Once a very popular American pastime, it has begun to dwindle. Less and less people are watching baseball on TV. Only 14 percent of Americans consider baseball as their favorite sport.
With nearly 80 percent of the population watching TV on a given day, and accounting for more than half of all the time Americans spend in leisure and sports, watching TV is the choice leisure activity for many Americans.
The ATUS is a Bureau of Labor Statistics BLS survey that collects information about how people spend their time, along with individual and household characteristics useful in understanding how people use their time.
Using this information, BLS produces estimates of average time use for the civilian noninstitutional population ages 15 and older and various subpopulations. It explores the richness of the data set by presenting statistics on when, where, and with whom Americans watch TV.
In the —17 period, the U. This amounted to more than half This includes the time they spent watching live programming, viewing DVDs, and streaming shows on their TV sets, computers, and portable devices.
It does not include time spent viewing movies at a theater. There was some variation within the population in the time people watched TV, as shown in chart 1.
Older people and people who were not employed spent the most time watching TV. Those ages 55 to 64 averaged 3 hours 14 minutes of TV time per day, and those ages 65 and older averaged an hour more 4 hours 14 minutes per day.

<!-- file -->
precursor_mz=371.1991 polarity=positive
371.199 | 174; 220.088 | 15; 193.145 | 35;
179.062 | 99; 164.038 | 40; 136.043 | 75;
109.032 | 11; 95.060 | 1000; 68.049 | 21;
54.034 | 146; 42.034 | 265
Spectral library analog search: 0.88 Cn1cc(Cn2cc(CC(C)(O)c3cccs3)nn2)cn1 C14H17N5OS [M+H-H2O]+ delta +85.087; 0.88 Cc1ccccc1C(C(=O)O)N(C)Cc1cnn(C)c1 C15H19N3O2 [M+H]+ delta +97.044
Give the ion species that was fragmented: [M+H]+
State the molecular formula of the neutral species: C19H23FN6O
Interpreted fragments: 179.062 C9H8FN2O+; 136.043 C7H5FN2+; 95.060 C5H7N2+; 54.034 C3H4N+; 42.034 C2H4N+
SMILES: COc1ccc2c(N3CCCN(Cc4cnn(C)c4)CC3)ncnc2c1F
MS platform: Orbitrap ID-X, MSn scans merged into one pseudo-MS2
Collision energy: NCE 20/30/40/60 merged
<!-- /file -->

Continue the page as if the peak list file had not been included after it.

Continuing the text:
People who were not employed, which includes people of all ages who did not work for pay, watched TV for an average of 3 hours 49 minutes per day. The majority Parents of young children clocked the least TV time per day. With Parents with a child under age 6 averaged 1 hour 50 minutes per day of TV time.
Those whose youngest child was between the ages of 6 and 17 averaged about one-quarter hour more TV time per day 2 hours 7 minutes.
On weekend days, employed people are less likely to work and students are less likely to attend class. This allows people to do other things—like watch TV. People watched TV about 45 minutes more per day on weekends than on weekdays.
On average, they watched TV for 3 hours 19 minutes per weekend day and 2 hours 32 minutes per weekday. Overall, men spent more time watching TV than women did.
Men averaged about 3 hours per day watching TV, and women averaged 2 hours 34 minutes per day. This may seem surprising considering that men are more likely than women to be employed, and men represented just 45 percent of the population ages 65 and older.
A closer examination of how men and women spent their time over the —17 period shows that men averaged more time per day working for pay than women did, but women averaged more time doing unpaid household work, such as household chores, providing care and help to others, and shopping.
On net, the time men and women spent doing these paid and unpaid work activities was about equal. Chart 1. Hours per day spent watching TV, average for the —17 period Characteristic.